SOS Children’s Villages ensures that children grow up with the care, protection and relationships they need to become their strongest selves (photo: SOS Children’s Villages Ghana)

The Republic of Ghana has a population of over 30 million and is a very ethnically diverse country. Ghana has a relatively high rate of economic growth and political stability. The country has taken tremendous steps towards poverty reduction. However, a considerable proportion of Ghanaians still live in poverty, especially in rural areas. Furthermore, many people are affected by HIV/AIDS and cannot afford treatment.

SOS Children’s Villages has been supporting children and young people without parental care, or at risk of losing it, in Ghana since 1974.

Children are at risk

Nearly 40 per cent of Ghana's population is under the age of 14, which means that the challenges in the country, such as poverty, affect many children. In fact, a child is 40 per cent more likely to live in poverty than an adult – more than 3.5 million children in Ghana are poor. Often unable to meet their basic food needs, many children suffer from growth issues. Furthermore, HIV-related deaths leave many children without parental care.
Children in Ghana have lost their parents to HIV/AIDS

Prevalence of HIV/AIDS

While the situation surrounding the HIV/AIDS epidemic is improving, many people still face hardships related to the disease – and children are particularly affected. An overwhelming 26 000 children are living with HIV. And even if not directly affected by the virus, around 220, 000 children have lost parental care due to HIV/AIDS, leaving them particularly vulnerable to poverty, undernourishment and lack of education.

1 in 5
Ghanaian children do not attend primary school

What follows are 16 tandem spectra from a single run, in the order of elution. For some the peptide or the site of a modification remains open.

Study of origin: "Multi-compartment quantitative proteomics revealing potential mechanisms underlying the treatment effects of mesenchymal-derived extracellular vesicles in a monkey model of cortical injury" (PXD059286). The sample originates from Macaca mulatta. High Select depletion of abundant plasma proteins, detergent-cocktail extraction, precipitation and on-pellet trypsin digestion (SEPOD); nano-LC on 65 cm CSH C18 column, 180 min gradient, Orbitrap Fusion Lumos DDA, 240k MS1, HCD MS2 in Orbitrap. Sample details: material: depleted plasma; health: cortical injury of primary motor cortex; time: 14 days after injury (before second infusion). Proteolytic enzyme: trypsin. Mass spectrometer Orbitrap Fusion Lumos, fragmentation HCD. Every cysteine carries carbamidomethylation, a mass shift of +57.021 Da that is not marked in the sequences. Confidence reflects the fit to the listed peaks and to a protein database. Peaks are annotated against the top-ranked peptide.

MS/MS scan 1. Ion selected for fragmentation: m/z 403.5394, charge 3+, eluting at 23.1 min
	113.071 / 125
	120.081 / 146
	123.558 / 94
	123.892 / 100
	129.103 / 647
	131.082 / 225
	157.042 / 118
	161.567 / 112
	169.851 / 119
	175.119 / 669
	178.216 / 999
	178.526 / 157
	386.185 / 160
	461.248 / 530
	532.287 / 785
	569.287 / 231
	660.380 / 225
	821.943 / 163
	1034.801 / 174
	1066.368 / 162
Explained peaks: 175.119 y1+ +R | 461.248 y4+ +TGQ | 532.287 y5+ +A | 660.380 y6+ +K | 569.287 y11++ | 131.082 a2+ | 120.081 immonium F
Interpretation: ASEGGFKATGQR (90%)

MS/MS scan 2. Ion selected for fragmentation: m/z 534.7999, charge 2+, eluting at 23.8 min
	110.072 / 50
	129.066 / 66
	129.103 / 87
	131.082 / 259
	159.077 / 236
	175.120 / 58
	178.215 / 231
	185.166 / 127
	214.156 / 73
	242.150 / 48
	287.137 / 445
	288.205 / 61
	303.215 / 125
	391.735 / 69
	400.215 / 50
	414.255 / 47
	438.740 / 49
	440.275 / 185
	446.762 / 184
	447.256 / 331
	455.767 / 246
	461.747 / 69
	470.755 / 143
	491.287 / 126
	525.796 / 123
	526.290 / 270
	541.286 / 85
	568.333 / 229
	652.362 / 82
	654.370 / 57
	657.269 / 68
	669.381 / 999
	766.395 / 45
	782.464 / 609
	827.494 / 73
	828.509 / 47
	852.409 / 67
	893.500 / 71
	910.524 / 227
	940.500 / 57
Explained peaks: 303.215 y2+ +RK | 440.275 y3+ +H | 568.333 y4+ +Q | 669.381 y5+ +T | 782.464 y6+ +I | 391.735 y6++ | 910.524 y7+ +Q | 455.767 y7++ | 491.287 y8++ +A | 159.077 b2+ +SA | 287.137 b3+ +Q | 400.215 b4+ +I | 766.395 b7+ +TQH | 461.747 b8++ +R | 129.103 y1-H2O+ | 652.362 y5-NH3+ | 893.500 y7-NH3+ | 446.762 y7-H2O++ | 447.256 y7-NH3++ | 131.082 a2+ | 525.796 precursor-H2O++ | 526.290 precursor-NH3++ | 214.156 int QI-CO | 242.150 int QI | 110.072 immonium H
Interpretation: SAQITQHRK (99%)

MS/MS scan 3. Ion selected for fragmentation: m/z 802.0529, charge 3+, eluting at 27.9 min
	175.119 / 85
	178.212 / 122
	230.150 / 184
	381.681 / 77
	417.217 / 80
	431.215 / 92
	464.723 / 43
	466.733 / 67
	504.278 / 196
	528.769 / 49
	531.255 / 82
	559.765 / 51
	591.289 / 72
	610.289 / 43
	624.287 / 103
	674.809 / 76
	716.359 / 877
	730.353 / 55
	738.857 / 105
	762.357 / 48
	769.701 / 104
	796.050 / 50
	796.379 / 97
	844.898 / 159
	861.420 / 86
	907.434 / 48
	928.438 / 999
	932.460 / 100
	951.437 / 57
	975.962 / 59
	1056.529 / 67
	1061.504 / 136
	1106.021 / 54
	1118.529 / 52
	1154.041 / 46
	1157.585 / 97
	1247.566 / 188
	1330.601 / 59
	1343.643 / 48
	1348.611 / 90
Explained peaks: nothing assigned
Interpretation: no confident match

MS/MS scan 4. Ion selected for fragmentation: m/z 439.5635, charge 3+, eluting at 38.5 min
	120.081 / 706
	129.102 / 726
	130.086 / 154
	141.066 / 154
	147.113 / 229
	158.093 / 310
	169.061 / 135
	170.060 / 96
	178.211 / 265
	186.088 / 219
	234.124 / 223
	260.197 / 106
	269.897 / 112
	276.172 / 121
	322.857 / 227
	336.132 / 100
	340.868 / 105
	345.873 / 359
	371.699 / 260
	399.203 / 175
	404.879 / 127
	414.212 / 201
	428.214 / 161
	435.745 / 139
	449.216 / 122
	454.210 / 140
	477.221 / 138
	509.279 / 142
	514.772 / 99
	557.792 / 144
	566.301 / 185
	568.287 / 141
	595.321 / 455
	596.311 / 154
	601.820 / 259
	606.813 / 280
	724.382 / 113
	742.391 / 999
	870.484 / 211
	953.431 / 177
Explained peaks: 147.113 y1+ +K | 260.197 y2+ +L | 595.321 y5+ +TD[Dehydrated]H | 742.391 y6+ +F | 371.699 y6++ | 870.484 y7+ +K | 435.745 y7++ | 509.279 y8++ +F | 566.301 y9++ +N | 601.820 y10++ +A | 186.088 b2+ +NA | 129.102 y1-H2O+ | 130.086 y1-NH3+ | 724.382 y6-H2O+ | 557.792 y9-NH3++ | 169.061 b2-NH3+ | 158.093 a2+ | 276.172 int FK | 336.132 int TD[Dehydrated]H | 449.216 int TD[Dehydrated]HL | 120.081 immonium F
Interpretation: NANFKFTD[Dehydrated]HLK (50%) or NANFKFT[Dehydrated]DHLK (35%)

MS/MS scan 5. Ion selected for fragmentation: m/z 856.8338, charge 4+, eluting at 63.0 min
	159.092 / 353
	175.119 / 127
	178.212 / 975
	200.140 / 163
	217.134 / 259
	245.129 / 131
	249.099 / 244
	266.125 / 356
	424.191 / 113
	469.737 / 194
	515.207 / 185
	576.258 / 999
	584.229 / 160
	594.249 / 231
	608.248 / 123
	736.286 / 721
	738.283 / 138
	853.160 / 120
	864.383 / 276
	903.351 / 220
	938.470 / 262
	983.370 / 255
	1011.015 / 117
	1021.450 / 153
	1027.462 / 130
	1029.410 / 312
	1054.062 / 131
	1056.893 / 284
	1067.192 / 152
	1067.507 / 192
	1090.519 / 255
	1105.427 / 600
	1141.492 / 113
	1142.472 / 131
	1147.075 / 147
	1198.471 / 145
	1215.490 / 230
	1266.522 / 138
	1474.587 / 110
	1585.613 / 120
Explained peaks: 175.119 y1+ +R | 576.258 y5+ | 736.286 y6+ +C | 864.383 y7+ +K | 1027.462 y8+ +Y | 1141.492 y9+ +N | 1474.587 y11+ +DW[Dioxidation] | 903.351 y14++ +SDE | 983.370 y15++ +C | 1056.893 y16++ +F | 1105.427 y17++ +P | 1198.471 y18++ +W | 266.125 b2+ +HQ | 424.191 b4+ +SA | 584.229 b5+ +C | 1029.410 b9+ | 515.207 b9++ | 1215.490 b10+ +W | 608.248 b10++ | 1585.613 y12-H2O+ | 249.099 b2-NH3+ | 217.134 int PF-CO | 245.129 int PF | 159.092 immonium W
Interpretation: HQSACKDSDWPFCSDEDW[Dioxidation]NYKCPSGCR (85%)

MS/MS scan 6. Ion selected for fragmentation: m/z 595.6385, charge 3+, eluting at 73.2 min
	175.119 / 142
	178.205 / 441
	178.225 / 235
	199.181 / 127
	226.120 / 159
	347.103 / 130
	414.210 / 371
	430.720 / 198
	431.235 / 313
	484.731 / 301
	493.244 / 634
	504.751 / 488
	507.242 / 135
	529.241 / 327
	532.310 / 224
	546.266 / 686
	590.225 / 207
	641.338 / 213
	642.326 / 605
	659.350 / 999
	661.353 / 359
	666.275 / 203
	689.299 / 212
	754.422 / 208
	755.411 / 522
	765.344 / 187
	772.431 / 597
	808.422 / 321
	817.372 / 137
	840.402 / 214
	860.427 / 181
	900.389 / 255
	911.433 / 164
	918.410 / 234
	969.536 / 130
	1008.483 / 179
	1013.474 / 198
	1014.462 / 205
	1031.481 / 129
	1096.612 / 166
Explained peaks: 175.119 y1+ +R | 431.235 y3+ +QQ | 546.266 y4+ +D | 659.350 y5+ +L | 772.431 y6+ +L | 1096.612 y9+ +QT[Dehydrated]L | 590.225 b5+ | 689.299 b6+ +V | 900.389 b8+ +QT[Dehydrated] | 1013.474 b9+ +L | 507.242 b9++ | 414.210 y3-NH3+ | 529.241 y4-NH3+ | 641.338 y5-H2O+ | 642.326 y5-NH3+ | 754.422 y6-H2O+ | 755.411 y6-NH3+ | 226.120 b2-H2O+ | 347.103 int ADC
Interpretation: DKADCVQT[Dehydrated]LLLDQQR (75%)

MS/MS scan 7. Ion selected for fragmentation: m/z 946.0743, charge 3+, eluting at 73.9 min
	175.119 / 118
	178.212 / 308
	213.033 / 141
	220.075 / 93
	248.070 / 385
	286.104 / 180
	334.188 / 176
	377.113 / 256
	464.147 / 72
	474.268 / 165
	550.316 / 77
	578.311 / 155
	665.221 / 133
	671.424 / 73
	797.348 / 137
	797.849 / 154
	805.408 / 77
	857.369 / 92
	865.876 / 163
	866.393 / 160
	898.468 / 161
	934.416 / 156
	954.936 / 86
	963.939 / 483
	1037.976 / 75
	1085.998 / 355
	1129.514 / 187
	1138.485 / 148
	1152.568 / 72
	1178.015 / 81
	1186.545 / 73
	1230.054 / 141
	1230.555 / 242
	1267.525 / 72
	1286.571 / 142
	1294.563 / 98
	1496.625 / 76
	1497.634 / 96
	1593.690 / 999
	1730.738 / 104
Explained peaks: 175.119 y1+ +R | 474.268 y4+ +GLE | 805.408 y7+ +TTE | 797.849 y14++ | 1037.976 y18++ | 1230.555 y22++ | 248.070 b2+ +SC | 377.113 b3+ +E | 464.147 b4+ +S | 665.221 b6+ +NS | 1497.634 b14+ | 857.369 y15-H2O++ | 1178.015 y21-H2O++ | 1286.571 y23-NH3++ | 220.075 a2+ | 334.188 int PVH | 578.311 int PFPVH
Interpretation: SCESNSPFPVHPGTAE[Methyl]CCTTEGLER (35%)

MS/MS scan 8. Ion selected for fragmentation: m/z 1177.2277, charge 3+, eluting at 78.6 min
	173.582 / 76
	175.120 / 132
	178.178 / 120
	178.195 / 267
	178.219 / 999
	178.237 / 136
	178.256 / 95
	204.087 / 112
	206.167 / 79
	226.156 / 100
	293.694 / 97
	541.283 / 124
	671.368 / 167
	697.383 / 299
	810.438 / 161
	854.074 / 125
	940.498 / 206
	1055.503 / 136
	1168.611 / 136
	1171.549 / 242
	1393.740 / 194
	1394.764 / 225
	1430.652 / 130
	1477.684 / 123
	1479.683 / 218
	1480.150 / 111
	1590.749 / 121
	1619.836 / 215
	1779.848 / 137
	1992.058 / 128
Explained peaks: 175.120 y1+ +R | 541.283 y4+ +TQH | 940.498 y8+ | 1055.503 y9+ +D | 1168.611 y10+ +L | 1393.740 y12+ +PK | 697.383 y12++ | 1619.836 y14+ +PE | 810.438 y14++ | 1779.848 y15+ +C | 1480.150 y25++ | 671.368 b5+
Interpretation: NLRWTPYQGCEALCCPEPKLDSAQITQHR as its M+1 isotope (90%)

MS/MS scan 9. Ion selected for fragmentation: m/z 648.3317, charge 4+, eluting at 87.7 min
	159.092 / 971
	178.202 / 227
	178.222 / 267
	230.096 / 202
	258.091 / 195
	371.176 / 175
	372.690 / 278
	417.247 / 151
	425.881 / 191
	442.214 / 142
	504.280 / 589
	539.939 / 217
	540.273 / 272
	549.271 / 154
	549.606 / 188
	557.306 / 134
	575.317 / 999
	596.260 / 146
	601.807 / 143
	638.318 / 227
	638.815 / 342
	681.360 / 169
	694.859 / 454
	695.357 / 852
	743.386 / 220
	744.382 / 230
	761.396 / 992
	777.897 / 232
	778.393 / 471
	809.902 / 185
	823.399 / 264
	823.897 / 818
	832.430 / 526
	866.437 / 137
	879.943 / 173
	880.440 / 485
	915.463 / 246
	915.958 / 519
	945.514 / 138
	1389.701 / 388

Lack of schooling

About 80 per cent of children do not go to primary school, which means that one of five Ghanaian children are deprived of a basic level of education. With hundreds of thousands of children of primary school age not enrolled, many are illiterate and their future prospects are limited. In addition, although the Ghanaian government has taken steps to ensure gender equality at primary school level, the number of girls who get a secondary education is still low.

Of Ghanaians live in extreme poverty

Rural poverty

Despite Ghana’s recent economic growth, nearly 10% of people are still extremely poor. The poorest groups of the population are mainly small-scale farmers, who have limited access to food that is rich in nutrients or safe drinking water. The growth and development of future generations of children is affected. In fact, due to inadequate nourishment, one child in every five experiences growth issues during the first thousand days of life.

Together we can make a difference for children in Ghana

Can stay together
Learn at our kindergarten
Medical treatments
Were possible
Grow up in our care
Young people
Are supported on their way to independence
Although education is free in Ghana, compulsory items like books, stationary and uniforms make school expensive for households like Christie’s. Her family is among 250 households living in Kubaese benefitting from our support. Through this, Christie, and many other children, remain in school. This is the only sure way for them to realize their childhood dreams (photo: SOS Children’s Villages Ghana).

Working together for sustainable development

In 2015, leaders from 193 countries committed to the United Nations 2030 Agenda for Sustainable Development. This 15 year plan aims to improve the lives of people by ending poverty, fighting inequality and protecting the planet.
GOAL 1: End poverty
SOS Children’s Villages supports families and communities to keep families together and to help them break out of the cycle of poverty.
GOAL 4: Ensure quality education for all
Every child and young person SOS Children’s Villages supports has access to education, from kindergarten right up to vocational training or university.
GOAL 8: Equal job opportunities for all
SOS Children’s Villages supports young people in developing the skills and self-confidence they need to find decent work and trains parents so that they can have a stable income.
GOAL 10: Reduce inequalities
SOS Children’s Villages works to keep children safe, by promoting peaceful and inclusive communities. We provide training on children’s rights and positive parenting.
GOAL 16: Promote peaceful and inclusive societies
We advocate laws and practices that ensure social inclusion and protection for children and young people without parental care or from marginalized households.

Let’s keep on protecting children and young people!

Many children have been able to find a safe and secure home. With your help, we can continue to change their lives